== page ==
- an account of one's personal life and experiences; autobiography.
- the published record of the proceedings of a group or organization, as of a learned society.
Monday, January 12, 2015
An American Demon "Jack Grisham"
An American Demon
Published: May 1, 2011
Not sure what the literary genre is called, but I love to read memoirs of drunks and addicts. I love reading the stories of their drunkenness. I love reading how they became sober. Mostly because I am 12,569,287 minutes or 23.9 years sober at the time of this post, but also because I think a lot of these stories are classic hero overcomes obstacles, loser to winner memories and just real-deal life stories of tragedy, struggle and success.
1. a record of events written by a person having intimate knowledge of them and based on personal observation.
2. Usually, memoirs.
3. a biography or biographical sketch.
I have recently read Artie Lange's "Too Fat To Fish" and "Crash and Burn". I have a stack of books in the genre to be read soon. In my unread stack are a Marky Ramone, Bob Mould and Billy Idol book. Not sure how much addiction is going on in those books as compared to just being a part of the autobiography, but I can say Jack Grisham's "An American Demon" is an amazing book. I loved every minute of it. Reading these types of books is also a way I keep moving forward in my program.
I missed out on Jack Grisham's book in 2011. I just found out about it. I've given up on trying to figure things like this out, why things pop into my life at different times... Maybe it has something to do with the "not-quite" and/or God. Read the book, you'll understand that statement. Maybe it just is.
"An American Demon" is a great book for me in this genre, not only because it deals with the alcoholism/recovery but I also identify with the music and the time frames.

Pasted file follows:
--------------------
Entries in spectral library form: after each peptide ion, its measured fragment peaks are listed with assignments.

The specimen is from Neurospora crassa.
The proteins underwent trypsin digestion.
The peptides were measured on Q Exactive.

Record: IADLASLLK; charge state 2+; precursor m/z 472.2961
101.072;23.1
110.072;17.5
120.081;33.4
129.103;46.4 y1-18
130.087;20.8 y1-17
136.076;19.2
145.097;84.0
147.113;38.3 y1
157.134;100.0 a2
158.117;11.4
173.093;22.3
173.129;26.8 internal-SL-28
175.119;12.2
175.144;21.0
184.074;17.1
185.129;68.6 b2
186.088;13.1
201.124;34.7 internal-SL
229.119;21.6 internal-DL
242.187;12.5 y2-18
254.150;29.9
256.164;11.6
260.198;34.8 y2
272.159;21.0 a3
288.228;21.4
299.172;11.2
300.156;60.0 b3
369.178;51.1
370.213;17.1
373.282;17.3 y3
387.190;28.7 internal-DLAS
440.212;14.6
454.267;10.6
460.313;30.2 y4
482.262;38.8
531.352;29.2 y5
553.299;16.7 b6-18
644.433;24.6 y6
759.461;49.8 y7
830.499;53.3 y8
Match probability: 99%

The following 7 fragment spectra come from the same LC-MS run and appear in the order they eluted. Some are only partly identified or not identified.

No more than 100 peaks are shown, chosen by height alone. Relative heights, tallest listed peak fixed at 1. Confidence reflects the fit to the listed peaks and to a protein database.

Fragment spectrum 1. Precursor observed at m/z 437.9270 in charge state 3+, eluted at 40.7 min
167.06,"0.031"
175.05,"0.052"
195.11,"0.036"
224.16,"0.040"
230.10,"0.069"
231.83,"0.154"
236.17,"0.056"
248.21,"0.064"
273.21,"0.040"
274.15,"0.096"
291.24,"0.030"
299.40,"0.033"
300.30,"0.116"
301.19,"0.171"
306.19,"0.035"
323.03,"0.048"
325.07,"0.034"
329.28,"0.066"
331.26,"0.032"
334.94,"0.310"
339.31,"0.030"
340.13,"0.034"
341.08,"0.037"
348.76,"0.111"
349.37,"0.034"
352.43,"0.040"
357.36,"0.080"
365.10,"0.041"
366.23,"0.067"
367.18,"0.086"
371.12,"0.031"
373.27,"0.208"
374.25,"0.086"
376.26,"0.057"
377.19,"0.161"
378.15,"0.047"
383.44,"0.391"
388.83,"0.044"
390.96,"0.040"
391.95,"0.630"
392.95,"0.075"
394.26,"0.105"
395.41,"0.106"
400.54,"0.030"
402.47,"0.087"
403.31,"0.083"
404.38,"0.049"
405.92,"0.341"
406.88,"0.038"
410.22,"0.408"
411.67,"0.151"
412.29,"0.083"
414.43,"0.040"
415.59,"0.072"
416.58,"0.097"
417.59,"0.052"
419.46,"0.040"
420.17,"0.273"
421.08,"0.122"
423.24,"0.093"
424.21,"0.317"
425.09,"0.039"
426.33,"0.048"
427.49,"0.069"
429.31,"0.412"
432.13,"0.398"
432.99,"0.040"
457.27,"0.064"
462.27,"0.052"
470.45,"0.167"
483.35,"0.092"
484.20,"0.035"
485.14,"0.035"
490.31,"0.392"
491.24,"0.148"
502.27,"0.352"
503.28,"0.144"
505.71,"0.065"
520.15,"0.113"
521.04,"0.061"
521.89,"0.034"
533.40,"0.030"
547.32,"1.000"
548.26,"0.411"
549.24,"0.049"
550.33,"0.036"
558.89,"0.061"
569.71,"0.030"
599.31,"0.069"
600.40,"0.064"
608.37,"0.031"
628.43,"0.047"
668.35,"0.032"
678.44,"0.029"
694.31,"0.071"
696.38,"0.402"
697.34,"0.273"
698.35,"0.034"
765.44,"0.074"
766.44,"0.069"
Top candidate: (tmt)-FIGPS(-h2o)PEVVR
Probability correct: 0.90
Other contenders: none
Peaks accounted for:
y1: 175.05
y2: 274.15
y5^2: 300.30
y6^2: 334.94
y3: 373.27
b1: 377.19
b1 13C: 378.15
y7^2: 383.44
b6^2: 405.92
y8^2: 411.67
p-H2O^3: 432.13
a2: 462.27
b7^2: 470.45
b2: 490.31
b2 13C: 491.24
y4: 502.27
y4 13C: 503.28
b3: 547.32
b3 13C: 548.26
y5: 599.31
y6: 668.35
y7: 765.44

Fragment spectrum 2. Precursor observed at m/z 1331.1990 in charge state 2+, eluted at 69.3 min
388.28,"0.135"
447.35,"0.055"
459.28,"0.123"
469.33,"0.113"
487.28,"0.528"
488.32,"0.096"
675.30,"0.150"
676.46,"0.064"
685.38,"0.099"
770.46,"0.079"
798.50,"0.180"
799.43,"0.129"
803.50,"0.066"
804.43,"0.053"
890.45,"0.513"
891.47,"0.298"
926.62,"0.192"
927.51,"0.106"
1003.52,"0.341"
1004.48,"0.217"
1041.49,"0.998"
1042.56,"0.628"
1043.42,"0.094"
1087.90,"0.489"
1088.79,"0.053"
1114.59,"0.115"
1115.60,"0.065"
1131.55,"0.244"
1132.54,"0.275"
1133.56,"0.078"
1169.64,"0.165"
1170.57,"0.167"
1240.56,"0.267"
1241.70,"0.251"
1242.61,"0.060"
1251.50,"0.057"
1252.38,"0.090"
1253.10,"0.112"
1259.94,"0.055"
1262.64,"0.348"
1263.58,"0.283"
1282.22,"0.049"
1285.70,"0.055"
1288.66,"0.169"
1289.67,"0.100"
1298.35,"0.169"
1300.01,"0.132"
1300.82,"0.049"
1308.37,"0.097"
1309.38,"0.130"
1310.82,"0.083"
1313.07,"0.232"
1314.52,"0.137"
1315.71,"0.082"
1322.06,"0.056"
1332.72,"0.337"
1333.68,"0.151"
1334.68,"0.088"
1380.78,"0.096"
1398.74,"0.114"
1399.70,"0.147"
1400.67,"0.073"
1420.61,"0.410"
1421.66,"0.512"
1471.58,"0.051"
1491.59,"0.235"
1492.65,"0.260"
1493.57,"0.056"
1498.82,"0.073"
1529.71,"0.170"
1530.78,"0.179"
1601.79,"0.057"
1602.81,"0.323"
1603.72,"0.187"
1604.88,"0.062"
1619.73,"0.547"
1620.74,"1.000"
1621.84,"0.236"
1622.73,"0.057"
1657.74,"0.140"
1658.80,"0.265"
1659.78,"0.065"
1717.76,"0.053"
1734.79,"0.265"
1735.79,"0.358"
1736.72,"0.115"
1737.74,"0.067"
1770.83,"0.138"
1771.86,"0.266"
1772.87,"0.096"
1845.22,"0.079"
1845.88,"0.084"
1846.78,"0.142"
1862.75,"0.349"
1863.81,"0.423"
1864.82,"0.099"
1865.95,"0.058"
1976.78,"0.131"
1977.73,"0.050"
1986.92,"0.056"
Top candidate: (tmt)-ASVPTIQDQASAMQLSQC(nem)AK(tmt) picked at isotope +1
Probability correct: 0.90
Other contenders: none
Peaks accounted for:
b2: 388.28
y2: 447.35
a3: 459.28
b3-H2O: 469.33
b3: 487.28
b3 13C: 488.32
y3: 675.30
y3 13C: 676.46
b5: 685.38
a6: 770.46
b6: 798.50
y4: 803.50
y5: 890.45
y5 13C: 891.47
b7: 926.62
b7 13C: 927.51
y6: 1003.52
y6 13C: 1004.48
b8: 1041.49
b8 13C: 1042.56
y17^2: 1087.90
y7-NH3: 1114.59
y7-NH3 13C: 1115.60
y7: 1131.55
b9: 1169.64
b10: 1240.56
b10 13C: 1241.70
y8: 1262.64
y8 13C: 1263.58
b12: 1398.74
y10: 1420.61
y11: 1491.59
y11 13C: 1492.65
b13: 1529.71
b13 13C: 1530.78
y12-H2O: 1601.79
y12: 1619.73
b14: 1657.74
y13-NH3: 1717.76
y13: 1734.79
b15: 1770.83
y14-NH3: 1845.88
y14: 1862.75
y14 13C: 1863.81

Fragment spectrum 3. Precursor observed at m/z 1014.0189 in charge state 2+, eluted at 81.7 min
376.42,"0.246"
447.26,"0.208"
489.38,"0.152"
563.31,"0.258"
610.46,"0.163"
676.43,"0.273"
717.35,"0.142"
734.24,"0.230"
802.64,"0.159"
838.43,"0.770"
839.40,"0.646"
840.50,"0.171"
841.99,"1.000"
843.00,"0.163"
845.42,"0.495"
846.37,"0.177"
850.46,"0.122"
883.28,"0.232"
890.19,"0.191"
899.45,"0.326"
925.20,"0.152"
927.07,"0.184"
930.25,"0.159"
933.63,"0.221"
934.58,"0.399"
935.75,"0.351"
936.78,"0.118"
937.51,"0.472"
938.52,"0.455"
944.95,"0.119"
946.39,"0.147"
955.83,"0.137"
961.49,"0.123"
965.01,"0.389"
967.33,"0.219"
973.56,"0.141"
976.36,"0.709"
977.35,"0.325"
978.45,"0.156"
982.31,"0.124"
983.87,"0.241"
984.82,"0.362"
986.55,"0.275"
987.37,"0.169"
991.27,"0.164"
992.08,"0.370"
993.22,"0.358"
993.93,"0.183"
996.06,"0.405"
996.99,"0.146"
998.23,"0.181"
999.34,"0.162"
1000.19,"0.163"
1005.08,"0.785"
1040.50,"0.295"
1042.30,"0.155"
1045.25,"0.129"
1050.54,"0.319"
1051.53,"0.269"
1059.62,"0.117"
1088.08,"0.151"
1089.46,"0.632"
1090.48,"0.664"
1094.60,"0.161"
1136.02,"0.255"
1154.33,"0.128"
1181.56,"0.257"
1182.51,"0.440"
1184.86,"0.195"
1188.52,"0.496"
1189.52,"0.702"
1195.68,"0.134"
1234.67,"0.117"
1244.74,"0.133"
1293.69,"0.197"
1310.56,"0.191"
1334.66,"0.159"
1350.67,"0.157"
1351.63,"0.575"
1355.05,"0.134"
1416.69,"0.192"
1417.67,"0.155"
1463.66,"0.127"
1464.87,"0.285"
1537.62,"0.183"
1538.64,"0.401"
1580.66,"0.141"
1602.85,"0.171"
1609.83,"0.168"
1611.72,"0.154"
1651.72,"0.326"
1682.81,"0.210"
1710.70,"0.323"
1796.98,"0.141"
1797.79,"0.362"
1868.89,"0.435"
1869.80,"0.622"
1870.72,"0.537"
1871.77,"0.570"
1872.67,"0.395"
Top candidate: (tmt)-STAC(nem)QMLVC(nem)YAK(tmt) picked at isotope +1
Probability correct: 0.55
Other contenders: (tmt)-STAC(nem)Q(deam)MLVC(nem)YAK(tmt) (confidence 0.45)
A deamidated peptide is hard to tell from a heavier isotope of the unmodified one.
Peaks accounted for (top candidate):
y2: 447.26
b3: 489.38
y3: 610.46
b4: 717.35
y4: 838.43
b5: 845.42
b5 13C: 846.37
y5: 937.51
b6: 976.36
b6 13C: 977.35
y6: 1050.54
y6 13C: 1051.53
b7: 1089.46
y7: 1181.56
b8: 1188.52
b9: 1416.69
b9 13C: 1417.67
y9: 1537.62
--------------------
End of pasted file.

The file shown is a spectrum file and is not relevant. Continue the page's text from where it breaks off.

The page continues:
I bought that T.S.O.L record with Jack "Greggors" Grisham on vocals when it came out. T.S.O.L. was one of those bands that played what I was looking to hear back in the early 80s and I did a cannonball right into hardcore and the music scene.
Jack's sobriety started at the age of 26. Mine was 24 (he is older than I, so he still has a couple of years on me).
I have been told I "saw" T.S.O.L. back in the day but I certainly don't remember it.
Luckily I saw T.S.O.L. twice recently, once in 2013 (with Flag) and then again in 2014 (with the Damned). The most recent time somehow lead me to my friend Reds mentioning "An American Demon" after I picked up the "Code Blue" book at the Damned/T.S.O.L. gig. Then I discovered Jack Grisham on facebook and he accepted my friend request and then viewing his daily video posts became somewhat of a daily ritual for me. These sobriety posts are also on his facebook page The Door.
This book, his posts, his sharing have helped me progress as I approach my 24th anniversary.
Back to the book.
I would recommend this book to just about anyone. Thinking about the book from someone not with my background, you might be able to read it as a crime drama, a hardcore punk history book, human interest book... I think whatever you take going in to this book by the end of the first pages you can't wait to get to the end to see how the rollercoaster ride culminates.
One of the best books I have ever read. I love the concept, the presentation and the story. Every great song or album I have ever heard, made me want to write a song and start a band. "An American Demon" makes me want to write a book just like the old zines made me want to start FOE zine.
I even loved the Epilogue.
I'd love to read a book that picks up where "An American Demon" leaves off and we arrive today.
I also think that "An American Demon" would be a fantastic movie.
Jack Grisham internet: http://jackgrisham.com/